Have you heard of Ubuntu? Of course you have. It’s the top Linux distribution worldwide. Ubuntu is the first project that made it easy for regular users to really run Linux on the desktop. Ubuntu uses GNOME as it’s preferred desktop solution. GNOME is a desktop environment package that allows a single software package to take care of just about everything your GUI hands could ever desire. The GNOME Project recently announced a major version overhaul. This is like the Linux equivalent of a jump from XP to Windows 7.
Many people think of Linux as if it’s an operating system in competition with Windows. This isn’t really the case. There are some vocal users among the community that live to fight against the corporate machine, but most of us, we just like choices. Linux itself isn’t an operating system in the strictest sense of the word. Linux is just an idea about how an operating system works. The easiest way to think about it is as if every individual installation of Linux is it’s own operating system. That’s the principal difference between Windows and Linux. With Microsoft in your corner, you are playing their game. You’re in their Twilight Zone. Linux on the other hand… it’s all you baby.
With a little bit of effort the user can customise anything. Enterprising and generous hackers package their customized systems into distributions, each with a distinctive flavor. In fact, we love to call the various distributions different flavors of Linux. That’s a key term. There won’t be a quiz. Linux comes in as many flavors as there are programmers with a desire for something different from what’s out there. That’s it’s strength. Look up any of these to see some of the different possibilities; Linux Mint, Ubuntu, Crunchbang, E-Live, Debian, Red Hat, SUSE.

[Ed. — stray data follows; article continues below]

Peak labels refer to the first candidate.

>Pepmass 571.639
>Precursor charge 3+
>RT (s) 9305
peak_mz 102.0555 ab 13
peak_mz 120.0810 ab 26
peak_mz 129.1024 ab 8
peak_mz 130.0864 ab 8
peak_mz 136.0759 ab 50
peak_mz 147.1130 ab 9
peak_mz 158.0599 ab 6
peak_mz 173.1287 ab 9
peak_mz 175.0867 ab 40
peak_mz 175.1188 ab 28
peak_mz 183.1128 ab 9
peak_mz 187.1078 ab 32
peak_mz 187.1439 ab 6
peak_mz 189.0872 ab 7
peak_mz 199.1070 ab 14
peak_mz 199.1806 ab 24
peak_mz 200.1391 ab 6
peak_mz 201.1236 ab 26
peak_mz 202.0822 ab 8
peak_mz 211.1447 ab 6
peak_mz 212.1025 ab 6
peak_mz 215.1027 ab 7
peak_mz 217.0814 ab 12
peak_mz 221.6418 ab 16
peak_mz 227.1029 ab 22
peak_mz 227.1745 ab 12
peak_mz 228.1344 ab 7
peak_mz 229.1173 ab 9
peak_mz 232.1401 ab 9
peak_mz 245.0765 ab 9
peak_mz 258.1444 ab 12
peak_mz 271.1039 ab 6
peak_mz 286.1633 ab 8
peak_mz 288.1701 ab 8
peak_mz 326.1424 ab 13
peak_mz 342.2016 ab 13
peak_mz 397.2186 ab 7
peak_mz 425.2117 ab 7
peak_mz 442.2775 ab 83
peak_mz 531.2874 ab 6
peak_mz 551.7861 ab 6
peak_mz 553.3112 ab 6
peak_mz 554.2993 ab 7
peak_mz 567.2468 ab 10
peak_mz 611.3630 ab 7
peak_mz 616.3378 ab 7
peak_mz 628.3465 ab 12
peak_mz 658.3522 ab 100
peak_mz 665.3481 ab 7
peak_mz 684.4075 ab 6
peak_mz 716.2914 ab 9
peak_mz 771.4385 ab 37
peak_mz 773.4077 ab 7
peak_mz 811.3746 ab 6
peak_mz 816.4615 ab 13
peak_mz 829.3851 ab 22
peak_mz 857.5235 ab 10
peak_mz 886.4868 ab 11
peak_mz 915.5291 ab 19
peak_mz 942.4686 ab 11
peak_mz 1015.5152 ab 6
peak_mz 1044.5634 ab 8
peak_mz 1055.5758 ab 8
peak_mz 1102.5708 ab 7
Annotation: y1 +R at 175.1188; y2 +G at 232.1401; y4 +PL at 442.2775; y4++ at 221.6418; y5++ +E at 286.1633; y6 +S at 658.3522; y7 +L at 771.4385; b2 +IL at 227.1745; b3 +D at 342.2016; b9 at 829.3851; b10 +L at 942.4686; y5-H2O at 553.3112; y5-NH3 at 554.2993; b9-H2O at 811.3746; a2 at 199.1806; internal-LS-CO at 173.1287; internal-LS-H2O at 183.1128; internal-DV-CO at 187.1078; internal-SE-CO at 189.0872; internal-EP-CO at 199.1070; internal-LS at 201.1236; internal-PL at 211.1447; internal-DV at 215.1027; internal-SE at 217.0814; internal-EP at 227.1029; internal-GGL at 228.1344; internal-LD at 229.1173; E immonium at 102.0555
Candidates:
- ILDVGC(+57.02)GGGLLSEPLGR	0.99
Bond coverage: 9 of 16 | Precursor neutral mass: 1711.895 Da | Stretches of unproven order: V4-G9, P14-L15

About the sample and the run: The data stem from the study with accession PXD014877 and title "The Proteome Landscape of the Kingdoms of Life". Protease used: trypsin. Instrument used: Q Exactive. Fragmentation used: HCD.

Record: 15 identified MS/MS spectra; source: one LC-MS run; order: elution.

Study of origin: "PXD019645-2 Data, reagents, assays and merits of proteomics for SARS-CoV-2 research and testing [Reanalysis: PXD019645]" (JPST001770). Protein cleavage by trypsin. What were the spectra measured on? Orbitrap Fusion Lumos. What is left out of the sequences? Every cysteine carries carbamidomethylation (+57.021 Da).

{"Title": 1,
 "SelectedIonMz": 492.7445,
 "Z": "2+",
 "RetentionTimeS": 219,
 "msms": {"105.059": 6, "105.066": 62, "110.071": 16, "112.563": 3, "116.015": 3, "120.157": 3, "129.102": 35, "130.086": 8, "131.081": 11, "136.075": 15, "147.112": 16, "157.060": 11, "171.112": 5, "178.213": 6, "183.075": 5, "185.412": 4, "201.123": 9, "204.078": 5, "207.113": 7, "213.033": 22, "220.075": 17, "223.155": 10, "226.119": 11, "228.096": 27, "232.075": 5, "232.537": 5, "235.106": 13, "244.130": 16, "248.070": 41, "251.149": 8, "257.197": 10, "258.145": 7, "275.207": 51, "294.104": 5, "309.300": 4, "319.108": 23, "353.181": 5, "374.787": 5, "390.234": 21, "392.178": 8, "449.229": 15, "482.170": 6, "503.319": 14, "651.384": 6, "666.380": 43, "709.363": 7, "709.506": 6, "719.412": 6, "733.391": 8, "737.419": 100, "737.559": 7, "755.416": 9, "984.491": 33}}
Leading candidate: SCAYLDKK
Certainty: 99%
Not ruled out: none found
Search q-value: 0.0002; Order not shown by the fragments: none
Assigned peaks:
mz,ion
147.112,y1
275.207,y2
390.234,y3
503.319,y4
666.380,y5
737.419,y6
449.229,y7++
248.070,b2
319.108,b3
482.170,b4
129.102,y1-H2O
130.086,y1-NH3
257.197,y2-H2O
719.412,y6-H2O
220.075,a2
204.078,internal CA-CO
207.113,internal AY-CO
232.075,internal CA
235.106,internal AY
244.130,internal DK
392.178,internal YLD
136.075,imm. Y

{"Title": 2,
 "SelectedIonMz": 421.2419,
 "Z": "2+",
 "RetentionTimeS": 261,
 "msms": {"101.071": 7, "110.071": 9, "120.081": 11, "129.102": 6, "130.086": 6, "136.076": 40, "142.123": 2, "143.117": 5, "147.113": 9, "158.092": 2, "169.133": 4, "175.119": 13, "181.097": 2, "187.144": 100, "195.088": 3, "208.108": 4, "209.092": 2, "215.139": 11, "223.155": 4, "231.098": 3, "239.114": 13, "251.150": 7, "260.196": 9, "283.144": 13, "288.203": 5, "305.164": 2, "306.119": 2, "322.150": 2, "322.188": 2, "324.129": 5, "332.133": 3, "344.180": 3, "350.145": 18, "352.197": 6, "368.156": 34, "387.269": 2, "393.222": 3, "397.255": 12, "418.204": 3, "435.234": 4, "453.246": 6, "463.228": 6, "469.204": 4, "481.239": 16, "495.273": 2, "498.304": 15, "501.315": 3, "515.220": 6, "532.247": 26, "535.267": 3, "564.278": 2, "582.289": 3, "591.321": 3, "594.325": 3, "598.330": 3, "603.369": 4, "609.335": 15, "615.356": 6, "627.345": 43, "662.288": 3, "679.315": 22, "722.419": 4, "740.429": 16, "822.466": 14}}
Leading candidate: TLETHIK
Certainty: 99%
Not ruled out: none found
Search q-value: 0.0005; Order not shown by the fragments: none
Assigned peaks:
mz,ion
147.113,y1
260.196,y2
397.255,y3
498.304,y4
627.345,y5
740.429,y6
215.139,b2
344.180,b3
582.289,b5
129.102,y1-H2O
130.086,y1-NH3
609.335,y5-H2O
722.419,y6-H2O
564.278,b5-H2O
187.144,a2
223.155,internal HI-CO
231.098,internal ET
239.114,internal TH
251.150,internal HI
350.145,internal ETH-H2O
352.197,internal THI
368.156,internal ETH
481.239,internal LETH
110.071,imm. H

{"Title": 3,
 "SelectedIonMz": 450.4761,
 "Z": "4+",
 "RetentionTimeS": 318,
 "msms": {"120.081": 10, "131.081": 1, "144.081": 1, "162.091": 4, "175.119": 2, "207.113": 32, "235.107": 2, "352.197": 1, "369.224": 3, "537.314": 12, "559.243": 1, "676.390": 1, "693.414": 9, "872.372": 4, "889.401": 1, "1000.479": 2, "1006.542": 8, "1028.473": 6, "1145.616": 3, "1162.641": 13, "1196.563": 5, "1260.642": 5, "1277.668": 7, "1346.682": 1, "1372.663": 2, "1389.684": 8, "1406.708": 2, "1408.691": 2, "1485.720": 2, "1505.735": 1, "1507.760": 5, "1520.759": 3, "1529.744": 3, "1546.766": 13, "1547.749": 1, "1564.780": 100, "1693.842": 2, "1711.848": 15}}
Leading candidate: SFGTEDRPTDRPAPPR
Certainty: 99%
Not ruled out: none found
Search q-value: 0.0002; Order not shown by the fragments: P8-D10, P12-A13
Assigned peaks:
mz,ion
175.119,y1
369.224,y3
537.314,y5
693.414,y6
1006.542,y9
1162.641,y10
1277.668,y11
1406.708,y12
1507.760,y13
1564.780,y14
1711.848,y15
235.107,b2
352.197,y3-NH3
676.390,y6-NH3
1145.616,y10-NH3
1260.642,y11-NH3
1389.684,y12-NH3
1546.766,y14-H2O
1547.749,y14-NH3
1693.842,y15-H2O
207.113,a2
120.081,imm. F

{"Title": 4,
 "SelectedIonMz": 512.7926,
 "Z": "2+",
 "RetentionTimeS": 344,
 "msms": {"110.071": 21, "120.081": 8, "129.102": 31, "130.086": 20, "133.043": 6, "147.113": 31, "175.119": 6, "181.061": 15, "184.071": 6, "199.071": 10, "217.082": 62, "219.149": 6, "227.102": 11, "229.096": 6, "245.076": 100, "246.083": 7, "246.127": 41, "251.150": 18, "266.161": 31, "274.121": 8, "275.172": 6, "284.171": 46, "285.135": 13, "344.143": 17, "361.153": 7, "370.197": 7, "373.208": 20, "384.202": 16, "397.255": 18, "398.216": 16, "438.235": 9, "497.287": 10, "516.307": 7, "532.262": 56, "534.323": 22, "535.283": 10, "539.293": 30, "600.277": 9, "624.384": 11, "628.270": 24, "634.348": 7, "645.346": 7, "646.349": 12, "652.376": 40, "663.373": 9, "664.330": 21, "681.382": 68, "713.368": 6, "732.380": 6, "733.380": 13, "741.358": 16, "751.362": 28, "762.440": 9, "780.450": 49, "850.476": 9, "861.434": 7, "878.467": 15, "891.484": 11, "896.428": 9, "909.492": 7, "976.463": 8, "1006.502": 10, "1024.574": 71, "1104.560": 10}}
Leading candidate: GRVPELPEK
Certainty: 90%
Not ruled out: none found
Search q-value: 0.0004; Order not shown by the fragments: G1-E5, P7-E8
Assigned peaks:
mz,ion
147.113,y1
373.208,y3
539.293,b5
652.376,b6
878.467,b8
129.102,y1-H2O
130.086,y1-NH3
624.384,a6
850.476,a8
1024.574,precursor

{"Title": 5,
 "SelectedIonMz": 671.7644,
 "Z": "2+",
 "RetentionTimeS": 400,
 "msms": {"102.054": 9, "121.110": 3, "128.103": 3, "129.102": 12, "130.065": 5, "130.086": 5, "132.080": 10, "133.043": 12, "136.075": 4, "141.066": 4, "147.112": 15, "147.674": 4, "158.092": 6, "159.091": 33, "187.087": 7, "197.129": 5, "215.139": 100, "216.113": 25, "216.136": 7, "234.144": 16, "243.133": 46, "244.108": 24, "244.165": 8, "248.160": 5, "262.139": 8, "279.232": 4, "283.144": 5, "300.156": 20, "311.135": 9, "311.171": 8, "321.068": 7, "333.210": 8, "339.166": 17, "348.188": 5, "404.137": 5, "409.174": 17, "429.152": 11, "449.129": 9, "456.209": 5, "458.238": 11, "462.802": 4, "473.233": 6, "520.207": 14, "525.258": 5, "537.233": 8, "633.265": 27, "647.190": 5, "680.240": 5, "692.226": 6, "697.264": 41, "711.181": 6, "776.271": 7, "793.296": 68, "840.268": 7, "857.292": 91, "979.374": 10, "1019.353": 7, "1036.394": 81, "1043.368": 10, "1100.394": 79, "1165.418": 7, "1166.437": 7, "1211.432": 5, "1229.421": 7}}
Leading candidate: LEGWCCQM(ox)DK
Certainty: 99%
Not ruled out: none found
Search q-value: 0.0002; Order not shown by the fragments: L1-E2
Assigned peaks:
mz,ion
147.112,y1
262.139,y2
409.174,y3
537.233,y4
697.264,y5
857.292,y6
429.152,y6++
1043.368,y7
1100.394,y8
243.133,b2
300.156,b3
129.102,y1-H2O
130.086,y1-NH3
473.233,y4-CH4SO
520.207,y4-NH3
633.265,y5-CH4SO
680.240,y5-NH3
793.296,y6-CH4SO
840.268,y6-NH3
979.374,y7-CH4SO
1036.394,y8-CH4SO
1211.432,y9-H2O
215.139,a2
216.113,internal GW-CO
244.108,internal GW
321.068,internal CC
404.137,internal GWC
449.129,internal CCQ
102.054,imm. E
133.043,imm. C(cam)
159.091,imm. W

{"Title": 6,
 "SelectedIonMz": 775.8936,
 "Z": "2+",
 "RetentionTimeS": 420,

GNOME isn’t a distribution. It isn’t a flavor. So what is it?
GNOME is a lot of things really. It’s an expansive project that aims to provide a wide array of software tools. It’s meant to be an all-in-one automagic software package that you can install on any Linux system to get a functional and diverse desktop environment. The 3.0 Release changed a lot of the look and feel of the GNOME system. GNOME The new release is designed with the cloud in mind. It took them five years, and here it is.
Right now the new version of GNOME is supported by the openSUSE and Fedora projects. Those are Linux distributions, or distros for the cool kids. You can browse to here to try it out on a USB stick or a LiveCD.
[via Linux Journal]